- He made it clear that both Caribbean and Central American energy and security are paramount issues for the United States.
- He also explained that low oil prices, plus plummeting renewable energy costs, opened a window to invest more overseas and specified that overseas is across the sea to the Caribbean.
- He pointed out examples of new energy projects with some Caribbean countries, such as the 90 million dollars disbursed to Jamaica for the construction of a renewable energy project.
- It also indicates that the United States and the “international community” can also provide technical assistance to supposedly help countries attract investment in their energy sectors. At the time, USAID announced a $10 million program to provide energy investments in Jamaica.
- It then concluded that the new U.S. focus was on the Caribbean, to ensure that projects could be connected to financing.
The new U.S. escalation against Venezuela had already begun, the first target to be attacked being the platform of integral cooperation between Venezuela and the Caribbean nations: Petrocaribe.
2. Monroe Doctrine and Roosevelt Corollary
The United States’ geostrategic approach to the Caribbean space is made up of its main foreign policy lines, transmuted into its self-proclaimed virtues: exceptionalism and universalism.
U.S. Exceptionalism: cultural instrument or excuse to legitimize its actions of interference by generating the belief or myth that the United States is a qualitatively different or superior nation to the rest of the world, in other words, a unique nation.
American universalism: belief in the broad scope of some American idea or doctrine that has universal applicability.
With these two tenets, U.S. officials assert or justify their actions because, for them, under this conception, any international actor or state that is not in tune with U.S. interests is considered a threat.
Under these precepts, history tells how the Monroe Doctrine with its “America for (North) Americans” aimed at Europe later became part of the gringo raison d’état. However, it was Theodore Roosevelt in 1904 who expanded the interference towards Latin America and the Caribbean, and this is what is known as the “Roosevelt Corollary”.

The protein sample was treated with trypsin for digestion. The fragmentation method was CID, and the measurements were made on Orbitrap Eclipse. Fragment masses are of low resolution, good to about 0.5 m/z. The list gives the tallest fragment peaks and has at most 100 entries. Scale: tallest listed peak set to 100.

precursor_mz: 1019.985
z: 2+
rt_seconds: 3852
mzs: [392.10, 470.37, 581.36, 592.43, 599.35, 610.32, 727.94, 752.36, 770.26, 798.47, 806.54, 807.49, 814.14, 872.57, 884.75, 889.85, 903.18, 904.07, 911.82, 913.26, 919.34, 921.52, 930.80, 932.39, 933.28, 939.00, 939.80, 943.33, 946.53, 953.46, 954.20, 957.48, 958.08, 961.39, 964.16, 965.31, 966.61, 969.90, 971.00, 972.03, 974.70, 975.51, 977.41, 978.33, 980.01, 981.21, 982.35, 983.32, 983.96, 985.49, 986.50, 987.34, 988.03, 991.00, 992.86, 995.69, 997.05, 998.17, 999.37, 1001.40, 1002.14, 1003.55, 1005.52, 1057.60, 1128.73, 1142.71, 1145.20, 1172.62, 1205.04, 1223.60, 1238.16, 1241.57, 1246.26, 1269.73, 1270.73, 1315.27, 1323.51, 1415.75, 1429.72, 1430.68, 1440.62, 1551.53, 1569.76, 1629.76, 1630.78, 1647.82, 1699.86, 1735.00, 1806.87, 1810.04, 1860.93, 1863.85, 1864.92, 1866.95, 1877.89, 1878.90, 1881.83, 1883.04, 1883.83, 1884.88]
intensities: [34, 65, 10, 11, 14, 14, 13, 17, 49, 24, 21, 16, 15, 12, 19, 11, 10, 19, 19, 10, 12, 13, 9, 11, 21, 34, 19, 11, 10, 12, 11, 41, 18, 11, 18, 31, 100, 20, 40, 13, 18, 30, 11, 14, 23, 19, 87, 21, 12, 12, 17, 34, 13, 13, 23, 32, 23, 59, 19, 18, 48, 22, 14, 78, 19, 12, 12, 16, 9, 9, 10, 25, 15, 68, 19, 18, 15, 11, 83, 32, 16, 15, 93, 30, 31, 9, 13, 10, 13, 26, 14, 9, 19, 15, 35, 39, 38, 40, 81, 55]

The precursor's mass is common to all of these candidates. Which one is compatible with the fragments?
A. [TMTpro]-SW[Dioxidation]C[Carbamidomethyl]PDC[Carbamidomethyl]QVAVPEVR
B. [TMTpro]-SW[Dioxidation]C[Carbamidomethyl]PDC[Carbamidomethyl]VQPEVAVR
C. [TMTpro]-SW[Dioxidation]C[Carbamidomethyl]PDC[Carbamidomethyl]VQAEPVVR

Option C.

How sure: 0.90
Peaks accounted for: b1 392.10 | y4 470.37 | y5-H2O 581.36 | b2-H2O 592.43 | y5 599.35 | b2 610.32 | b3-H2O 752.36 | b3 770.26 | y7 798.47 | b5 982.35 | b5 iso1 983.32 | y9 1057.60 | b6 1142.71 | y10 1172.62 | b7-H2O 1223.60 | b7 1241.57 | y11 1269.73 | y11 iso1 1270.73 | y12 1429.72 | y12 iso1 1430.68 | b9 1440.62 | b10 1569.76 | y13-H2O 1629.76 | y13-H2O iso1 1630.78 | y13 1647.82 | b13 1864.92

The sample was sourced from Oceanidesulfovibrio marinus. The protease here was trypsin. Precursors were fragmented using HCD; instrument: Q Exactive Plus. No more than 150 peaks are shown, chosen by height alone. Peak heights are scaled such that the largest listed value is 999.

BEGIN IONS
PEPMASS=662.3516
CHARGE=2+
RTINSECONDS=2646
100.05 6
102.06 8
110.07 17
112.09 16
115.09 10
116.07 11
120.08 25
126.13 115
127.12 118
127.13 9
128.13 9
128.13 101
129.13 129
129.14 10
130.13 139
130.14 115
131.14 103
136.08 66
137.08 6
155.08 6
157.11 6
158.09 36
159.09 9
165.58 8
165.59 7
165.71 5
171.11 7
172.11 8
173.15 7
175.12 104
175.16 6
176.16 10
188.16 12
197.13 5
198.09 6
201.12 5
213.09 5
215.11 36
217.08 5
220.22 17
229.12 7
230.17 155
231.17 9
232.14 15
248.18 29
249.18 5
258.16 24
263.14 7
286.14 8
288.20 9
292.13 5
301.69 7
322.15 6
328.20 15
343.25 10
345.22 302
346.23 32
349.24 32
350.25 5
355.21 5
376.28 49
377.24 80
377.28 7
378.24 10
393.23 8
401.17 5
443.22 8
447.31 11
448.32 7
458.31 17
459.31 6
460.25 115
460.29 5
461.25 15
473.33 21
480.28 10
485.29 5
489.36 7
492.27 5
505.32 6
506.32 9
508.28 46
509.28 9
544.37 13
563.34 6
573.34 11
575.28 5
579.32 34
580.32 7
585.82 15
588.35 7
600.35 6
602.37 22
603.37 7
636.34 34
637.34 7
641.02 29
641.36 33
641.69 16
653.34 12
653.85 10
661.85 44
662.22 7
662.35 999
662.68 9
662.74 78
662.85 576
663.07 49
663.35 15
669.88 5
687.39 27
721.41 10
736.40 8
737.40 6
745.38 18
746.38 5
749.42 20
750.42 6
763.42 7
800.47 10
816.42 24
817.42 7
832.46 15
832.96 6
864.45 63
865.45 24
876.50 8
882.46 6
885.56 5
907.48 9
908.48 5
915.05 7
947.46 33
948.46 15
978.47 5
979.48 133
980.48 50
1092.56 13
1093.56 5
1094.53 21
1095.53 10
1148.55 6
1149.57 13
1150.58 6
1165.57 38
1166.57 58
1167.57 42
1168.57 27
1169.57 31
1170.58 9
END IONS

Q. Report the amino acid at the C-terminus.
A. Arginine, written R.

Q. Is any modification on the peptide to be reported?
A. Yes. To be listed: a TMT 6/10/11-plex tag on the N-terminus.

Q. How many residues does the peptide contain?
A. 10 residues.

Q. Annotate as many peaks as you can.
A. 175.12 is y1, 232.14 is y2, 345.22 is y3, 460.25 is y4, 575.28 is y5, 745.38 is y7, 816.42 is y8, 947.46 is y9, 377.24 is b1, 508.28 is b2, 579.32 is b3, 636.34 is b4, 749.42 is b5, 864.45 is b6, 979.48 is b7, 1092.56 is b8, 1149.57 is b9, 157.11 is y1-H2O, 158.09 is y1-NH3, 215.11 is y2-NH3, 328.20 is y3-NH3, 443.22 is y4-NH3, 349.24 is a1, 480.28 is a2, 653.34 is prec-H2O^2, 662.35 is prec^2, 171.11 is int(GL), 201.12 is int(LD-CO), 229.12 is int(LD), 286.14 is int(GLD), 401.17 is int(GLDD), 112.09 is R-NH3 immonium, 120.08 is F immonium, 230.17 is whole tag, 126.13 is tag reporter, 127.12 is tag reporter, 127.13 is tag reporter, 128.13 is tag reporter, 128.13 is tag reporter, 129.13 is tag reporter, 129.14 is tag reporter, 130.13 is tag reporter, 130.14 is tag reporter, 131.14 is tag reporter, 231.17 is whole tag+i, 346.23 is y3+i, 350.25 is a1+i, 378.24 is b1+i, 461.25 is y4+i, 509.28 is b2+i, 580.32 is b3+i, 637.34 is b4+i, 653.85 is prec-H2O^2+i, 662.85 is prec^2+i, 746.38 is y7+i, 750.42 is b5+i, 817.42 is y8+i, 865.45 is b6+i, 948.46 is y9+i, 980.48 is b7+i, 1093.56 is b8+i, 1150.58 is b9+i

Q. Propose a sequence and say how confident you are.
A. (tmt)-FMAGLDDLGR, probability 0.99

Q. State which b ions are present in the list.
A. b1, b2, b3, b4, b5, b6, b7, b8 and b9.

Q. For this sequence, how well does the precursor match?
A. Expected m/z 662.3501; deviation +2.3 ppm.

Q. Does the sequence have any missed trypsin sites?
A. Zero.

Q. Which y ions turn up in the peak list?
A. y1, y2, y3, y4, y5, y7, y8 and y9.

This variant of the Monroe Doctrine consisted, according to Roosevelt, in that the United States could “exercise international police power in flagrant cases of such irregularities or impotence”, serving as justification for uninhibited U.S. intervention in Cuba, Nicaragua, Haiti and the Dominican Republic.
In an antagonistic manner, Commander Hugo Chávez rescued and promoted the integrationist ideology of the Liberator Simón Bolívar. With a geostrategic vision, energy alliances were expanded, in a sovereign manner, towards all regions and a great turn was made in the dynamics of Venezuelan foreign policy directed towards the Caribbean.
After repeated meetings and signed commitments, in 2005 the Petrocaribe Agreement was signed for the supply and financing of oil and other products, under the pillars of cooperation among the participating nations.
This geopolitical milestone marked the beginning of the construction of an alternative in the dynamics of international relations in order to counteract the influence of the United States in Latin America and the Caribbean, giving a slap in the face to the US corollaries of the last century, freeing them from the exploitation of oil transnationals.
In 2012, Comandante Chávez expressed: “Petrocaribe has truly become an unprecedented cooperation mechanism, unprecedented in this world and I believe that it is the most advanced in the planet today, of cooperation and exchange, of solidarity, and may serve us much more besides”.
It was no coincidence that Barack Obama, before leaving the Oval Office, made a presidential trip in 2015 to Jamaica, which his predecessors in office had not done since 1982. The purpose of that visit was to address the issue of energy security, with which the former Democratic president prepared the ground so that, in the years to come, the onslaught of “sanctions” would hit the Venezuelan oil industry harder in order to break Petrocaribe.
While this geopolitical review of the Caribbean area is being written, they intend to destabilize Cuba, as part of the Paso de los Vientos and founder of ALBA-TCP, trying to impose on it a color revolution with a US patent. The strategy against the Caribbean has that island at the center of the dispute, and is directly connected to the geopolitical framework that goes from northern Florida to the southern Caribbean basin.
Currently, in the midst of the U.S. siege against Venezuela, Venezuelan President Nicolás Maduro is focusing on the guidelines set forth in the Bolivarian Alliance for the Peoples of Our America – Peoples’ Trade Agreement (ALBA-TCP) as a space for strengthening Petrocaribe, because regional integration requires the implementation of fair and comprehensive international policies that allow transcending the energy issue and moving towards commercial forms of cooperation and international relations, which leave the already defeated U.S. position, still entangled in the conflict, light years behind.
Translation by Internationalist 360°